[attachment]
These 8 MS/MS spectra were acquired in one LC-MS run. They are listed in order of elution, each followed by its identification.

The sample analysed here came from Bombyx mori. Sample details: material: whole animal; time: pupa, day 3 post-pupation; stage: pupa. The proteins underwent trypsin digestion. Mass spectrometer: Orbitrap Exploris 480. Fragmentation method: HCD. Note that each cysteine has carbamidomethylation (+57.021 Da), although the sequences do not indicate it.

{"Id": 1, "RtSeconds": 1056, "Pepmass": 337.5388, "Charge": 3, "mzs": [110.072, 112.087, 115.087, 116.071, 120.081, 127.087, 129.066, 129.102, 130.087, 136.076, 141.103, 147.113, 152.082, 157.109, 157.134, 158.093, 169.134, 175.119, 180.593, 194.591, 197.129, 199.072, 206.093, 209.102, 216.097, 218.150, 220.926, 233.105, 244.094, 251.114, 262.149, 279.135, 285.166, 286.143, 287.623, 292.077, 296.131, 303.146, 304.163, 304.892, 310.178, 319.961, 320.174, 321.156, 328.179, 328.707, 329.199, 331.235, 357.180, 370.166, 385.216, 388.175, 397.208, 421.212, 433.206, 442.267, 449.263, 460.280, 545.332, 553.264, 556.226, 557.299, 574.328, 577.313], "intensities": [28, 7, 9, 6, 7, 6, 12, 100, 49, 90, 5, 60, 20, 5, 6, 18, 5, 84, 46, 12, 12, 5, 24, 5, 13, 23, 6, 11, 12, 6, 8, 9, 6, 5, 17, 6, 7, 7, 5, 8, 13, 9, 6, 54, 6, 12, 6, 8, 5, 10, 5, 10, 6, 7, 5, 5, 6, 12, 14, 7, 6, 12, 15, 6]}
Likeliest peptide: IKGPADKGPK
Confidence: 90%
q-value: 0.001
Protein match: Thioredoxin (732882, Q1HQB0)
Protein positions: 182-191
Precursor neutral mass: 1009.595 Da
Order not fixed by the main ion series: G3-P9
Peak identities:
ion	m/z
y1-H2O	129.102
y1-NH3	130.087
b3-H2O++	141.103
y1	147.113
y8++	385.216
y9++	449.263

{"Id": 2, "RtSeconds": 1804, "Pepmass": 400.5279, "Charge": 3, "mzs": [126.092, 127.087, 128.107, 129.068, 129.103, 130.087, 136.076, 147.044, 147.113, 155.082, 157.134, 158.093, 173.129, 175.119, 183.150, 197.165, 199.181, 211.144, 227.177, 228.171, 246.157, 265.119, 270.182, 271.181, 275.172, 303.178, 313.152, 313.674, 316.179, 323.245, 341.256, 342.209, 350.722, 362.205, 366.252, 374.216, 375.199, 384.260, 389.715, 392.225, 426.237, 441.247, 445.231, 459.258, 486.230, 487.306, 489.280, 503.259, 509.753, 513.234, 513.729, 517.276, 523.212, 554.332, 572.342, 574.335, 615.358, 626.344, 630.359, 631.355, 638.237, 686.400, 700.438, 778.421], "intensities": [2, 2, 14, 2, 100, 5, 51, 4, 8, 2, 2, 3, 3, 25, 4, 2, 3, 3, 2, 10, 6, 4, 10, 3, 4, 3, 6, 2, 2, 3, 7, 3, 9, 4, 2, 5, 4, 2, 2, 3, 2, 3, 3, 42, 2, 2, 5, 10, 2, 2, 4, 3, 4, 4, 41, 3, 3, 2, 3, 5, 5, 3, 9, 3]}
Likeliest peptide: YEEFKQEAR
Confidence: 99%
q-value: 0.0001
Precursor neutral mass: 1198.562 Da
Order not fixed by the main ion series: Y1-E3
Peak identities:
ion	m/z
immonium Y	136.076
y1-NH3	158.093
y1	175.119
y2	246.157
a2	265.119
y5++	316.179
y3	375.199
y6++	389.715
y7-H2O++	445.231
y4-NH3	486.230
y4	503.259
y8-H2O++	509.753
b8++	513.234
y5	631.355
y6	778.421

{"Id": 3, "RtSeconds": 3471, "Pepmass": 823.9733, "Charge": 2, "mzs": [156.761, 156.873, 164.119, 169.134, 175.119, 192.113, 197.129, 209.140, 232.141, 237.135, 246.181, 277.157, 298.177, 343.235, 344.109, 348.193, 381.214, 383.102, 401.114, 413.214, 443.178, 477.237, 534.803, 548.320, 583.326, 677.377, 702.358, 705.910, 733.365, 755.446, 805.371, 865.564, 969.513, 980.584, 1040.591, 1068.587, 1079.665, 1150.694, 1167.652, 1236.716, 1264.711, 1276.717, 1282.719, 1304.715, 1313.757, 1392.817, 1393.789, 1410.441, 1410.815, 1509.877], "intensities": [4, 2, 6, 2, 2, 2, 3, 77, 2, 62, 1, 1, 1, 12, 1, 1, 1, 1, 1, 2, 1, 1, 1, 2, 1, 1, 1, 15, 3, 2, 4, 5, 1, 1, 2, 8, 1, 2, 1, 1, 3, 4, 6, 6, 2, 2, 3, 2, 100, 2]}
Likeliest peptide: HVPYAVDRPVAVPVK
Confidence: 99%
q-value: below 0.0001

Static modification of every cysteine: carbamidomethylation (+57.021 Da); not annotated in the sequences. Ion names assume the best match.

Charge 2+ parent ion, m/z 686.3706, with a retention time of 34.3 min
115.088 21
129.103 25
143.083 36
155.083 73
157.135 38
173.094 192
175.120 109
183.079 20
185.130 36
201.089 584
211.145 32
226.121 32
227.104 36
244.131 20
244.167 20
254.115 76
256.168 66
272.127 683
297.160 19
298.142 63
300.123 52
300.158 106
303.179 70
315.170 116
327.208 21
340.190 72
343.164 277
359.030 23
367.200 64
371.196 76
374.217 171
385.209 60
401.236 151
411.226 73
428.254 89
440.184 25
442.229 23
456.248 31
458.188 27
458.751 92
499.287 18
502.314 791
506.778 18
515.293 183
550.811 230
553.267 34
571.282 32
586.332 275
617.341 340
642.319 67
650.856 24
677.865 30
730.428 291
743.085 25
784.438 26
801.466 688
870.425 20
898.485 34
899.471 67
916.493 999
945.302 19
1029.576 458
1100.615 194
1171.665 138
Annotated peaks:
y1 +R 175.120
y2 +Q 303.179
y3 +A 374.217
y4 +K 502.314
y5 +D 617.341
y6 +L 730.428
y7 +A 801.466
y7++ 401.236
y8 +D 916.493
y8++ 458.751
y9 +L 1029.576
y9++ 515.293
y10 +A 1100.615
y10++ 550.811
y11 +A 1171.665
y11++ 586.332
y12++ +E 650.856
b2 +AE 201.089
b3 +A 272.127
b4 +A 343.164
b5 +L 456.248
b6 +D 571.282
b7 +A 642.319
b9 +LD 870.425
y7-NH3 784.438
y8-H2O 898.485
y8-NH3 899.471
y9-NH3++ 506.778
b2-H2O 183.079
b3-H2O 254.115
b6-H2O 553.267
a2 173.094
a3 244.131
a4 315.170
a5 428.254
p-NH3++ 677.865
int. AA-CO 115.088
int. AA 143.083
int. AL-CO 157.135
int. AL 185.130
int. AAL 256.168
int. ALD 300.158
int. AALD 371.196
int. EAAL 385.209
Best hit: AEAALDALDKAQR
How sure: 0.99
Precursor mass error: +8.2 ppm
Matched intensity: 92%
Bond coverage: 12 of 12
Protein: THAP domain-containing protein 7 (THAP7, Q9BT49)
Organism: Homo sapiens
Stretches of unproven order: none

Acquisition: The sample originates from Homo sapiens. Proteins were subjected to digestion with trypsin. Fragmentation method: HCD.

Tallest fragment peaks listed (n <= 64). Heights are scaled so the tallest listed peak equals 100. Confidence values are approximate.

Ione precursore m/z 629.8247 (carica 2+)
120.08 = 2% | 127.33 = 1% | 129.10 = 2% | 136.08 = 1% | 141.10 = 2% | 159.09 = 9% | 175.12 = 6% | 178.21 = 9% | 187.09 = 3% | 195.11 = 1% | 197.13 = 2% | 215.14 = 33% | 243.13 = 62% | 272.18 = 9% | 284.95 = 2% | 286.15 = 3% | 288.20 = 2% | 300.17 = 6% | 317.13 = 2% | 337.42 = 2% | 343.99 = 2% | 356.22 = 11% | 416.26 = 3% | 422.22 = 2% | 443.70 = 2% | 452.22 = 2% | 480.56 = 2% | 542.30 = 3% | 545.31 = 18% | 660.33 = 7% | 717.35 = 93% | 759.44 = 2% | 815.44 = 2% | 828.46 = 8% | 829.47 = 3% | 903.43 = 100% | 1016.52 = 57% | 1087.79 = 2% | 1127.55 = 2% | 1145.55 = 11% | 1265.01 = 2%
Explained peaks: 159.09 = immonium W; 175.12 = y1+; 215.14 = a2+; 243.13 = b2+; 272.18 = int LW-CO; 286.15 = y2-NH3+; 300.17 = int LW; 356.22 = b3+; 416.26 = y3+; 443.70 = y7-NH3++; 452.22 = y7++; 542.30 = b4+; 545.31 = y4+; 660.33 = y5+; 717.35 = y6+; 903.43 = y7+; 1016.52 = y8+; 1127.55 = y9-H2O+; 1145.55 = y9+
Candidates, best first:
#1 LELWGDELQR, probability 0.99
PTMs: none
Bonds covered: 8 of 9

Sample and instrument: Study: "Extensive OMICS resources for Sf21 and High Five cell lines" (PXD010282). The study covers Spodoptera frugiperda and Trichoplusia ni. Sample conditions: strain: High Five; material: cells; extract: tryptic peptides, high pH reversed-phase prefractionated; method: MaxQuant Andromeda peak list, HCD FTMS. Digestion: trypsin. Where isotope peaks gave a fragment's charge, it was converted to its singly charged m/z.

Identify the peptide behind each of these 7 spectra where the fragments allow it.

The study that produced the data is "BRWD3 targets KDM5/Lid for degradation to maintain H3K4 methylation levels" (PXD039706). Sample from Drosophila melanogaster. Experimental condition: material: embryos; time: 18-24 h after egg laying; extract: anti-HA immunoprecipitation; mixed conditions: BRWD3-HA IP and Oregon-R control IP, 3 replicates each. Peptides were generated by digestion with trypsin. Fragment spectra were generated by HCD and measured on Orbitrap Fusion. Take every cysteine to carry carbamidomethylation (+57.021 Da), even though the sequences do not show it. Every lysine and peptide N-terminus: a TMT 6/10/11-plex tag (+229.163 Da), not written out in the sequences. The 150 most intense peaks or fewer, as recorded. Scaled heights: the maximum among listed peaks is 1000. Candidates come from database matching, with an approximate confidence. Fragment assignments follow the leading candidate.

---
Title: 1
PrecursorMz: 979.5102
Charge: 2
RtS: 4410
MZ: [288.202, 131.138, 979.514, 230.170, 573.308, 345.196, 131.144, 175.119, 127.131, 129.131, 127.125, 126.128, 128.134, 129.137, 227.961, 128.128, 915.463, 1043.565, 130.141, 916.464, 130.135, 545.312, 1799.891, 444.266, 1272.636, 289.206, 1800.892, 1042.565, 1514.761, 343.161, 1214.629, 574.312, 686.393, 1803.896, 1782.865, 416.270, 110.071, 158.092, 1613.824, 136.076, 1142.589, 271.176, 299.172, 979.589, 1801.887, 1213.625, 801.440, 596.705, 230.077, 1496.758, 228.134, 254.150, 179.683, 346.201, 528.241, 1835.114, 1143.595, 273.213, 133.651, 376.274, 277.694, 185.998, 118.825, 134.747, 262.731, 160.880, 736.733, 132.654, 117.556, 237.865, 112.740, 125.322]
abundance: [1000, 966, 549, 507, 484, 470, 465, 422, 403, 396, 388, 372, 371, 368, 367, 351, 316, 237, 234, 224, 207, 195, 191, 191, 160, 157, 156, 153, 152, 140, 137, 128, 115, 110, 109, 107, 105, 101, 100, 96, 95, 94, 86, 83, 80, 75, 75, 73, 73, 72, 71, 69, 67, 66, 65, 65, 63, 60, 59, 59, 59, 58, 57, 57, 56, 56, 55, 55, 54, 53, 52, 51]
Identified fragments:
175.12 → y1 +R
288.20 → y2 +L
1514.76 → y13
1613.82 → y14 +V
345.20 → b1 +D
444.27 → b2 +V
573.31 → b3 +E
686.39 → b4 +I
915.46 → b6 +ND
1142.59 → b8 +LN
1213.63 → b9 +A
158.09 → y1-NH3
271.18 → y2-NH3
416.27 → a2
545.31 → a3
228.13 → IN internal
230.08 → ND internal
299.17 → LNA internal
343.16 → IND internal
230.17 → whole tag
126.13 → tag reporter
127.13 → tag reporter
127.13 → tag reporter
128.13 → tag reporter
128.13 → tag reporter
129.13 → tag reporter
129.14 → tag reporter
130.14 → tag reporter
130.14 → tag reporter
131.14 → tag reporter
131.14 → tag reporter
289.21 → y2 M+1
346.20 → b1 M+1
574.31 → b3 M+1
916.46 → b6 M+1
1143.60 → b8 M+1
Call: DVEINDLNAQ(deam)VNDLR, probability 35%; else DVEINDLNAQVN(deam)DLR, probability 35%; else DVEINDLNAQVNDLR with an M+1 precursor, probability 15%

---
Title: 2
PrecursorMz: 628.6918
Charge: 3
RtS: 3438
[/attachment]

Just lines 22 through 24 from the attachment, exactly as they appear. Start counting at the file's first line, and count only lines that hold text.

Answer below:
q-value: 0.0001
Precursor neutral mass: 1198.562 Da
Order not fixed by the main ion series: Y1-E3